The Micro-cation – opting for smaller bits of luxury travel

Back in the nineties we had a family friend who was a travel agent with her own agency. At the time, her business was thriving and she took care of planning all aspects of a trip for her customers. I remember her coming back from lengthy vacations, on average once a year, from far flung and exotic destinations. But then along came the internet and travel agencies were on the front line of an internet assault.

Of course, no one can say this was a bad thing since everyone suddenly had access to a travel market that was previously exclusive. We had at our fingertips, the power to search for destinations, flights, and hotels. Travel planners and agencies went out of business and had to find other sources of work – like our family friend did at the time.

Because of work and work-balance lifestyles, Millennials prefer to take a series of mini-vacations, dubbed “Micro-cations”. The definition of a “Micro-cation” is a luxury style trip that is shorter than five days in length. When you compare this to the traditional way of vacationing among our parent’s generation (taking a week or two off once a year) the trend becomes clear. More than half of all Americans choose this kind of travel with 75% of Millennials practicing the “Micro-cation” way of life.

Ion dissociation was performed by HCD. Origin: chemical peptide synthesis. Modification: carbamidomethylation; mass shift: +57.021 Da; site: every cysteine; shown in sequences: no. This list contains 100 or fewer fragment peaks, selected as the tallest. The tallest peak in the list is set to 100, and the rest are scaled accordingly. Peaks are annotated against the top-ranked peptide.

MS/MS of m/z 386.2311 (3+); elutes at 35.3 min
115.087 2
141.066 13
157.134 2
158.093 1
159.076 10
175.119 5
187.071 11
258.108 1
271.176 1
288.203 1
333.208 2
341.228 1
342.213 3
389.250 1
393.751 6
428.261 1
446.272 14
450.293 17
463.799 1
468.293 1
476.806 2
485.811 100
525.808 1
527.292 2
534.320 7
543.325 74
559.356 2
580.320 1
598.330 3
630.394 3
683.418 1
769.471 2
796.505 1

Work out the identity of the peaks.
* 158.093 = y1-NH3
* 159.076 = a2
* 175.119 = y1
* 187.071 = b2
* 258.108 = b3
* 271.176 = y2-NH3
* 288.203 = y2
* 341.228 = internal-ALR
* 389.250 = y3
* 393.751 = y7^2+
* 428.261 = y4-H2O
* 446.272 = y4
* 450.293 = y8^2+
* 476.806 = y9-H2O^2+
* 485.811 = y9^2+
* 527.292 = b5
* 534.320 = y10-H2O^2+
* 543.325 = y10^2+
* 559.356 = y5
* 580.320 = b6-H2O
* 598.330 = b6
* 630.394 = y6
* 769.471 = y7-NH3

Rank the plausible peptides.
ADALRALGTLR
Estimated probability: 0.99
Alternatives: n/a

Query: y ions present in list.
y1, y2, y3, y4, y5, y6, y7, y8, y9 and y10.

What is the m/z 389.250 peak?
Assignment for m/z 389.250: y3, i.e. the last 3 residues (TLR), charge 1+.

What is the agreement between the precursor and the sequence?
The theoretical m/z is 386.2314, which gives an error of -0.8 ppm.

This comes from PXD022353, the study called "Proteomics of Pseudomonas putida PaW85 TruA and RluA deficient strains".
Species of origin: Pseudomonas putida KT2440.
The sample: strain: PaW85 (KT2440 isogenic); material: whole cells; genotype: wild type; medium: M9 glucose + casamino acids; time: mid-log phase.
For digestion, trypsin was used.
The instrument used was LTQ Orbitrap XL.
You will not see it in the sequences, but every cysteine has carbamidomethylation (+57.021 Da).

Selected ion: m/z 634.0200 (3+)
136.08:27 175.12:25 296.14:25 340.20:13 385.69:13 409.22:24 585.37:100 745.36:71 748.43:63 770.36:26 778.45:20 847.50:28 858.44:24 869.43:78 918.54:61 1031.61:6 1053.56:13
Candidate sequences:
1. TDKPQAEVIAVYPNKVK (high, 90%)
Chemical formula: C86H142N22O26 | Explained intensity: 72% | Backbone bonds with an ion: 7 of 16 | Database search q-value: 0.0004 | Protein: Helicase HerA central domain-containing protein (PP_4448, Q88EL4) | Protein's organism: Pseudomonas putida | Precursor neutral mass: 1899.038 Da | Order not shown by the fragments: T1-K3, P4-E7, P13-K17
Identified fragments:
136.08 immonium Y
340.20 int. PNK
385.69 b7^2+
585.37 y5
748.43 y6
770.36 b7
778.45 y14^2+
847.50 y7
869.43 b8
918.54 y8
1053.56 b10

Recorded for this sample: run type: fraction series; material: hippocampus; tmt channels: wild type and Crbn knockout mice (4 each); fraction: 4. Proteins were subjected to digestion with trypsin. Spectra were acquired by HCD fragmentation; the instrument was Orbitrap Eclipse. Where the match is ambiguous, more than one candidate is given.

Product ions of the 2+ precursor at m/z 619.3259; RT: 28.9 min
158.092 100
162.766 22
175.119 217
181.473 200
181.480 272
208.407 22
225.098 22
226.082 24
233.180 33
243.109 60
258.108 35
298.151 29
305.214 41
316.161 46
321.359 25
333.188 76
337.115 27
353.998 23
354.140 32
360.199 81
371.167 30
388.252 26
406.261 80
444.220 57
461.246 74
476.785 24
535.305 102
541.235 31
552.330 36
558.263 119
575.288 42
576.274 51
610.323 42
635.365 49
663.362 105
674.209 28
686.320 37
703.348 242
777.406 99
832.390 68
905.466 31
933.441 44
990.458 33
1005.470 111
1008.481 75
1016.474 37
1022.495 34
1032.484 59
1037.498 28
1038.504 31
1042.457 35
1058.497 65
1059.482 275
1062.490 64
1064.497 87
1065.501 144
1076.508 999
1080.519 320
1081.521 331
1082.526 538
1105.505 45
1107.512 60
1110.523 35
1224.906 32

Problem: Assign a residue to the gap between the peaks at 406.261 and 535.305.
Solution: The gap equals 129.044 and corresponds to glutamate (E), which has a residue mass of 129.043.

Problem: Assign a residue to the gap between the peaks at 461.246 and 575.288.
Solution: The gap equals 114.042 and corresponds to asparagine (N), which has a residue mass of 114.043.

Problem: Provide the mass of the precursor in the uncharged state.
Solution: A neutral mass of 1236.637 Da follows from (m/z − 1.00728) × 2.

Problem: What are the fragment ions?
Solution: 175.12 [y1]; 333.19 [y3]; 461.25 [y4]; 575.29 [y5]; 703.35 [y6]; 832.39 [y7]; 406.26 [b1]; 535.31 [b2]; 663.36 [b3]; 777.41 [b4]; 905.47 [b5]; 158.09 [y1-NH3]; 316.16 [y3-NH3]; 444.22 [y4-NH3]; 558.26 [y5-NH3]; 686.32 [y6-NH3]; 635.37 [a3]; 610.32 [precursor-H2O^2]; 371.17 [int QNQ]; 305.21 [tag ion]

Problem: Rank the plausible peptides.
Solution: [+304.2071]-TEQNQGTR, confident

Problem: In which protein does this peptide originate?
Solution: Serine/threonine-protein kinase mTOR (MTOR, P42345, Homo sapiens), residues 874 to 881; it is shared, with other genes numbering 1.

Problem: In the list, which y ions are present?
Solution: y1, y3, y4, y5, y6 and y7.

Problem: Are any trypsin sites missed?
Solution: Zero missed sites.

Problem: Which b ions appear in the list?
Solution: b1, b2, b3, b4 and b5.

So what are the benefits of taking a “Micro-cation”? More frequent travel without with less worry about too much work piling up – an anxiety inducing thought – is a good place to start. Travel to a faraway destination might not be possible with Micro-cations, but that doesn’t mean you will enjoy it any less. Economically speaking, this could be a boon for domestic locations.

For many Millennials, a lot of it boils down to the fact that it’s easier to organize; taking a day or two off of work and coupled with a weekend is easier than weeks. And then there are those who say they get bored on longer trips (I’ll stay mum on this). Most importantly however, it’s about the finances and finding travel buddies for shorter periods of time.

Something to ponder though is that even though Millennials are less likely to take a vacation in the first place, they prioritize travel over any other age group – with one caveat – they want help planning their trips. Among Millennials, 40 percent say they’re willing to dish out extra dollars in order to avoid research, and 38 would rather pay someone, like a travel agent, to do all the footwork for them. I’ve heard first-hand Millennial friends saying this out loud.

Of course, there are drawbacks to this style of travel as it doesn’t really allow one to immerse themselves in a different culture or mind-set. To truly experience a place, it’s a good idea to give yourself ten days to two-weeks to uncouple your mind from thoughts of home. Seasoned travelers will tell you that in order to completely relax and unhinge yourself you need more time away.

But, apparently, everything is cyclical because it seems like we’re back to square one; If only that family friend from the nineties could have stuck it out for the last twenty-five years, it seems that Millennials might bring back a new golden era for travel and tour operators.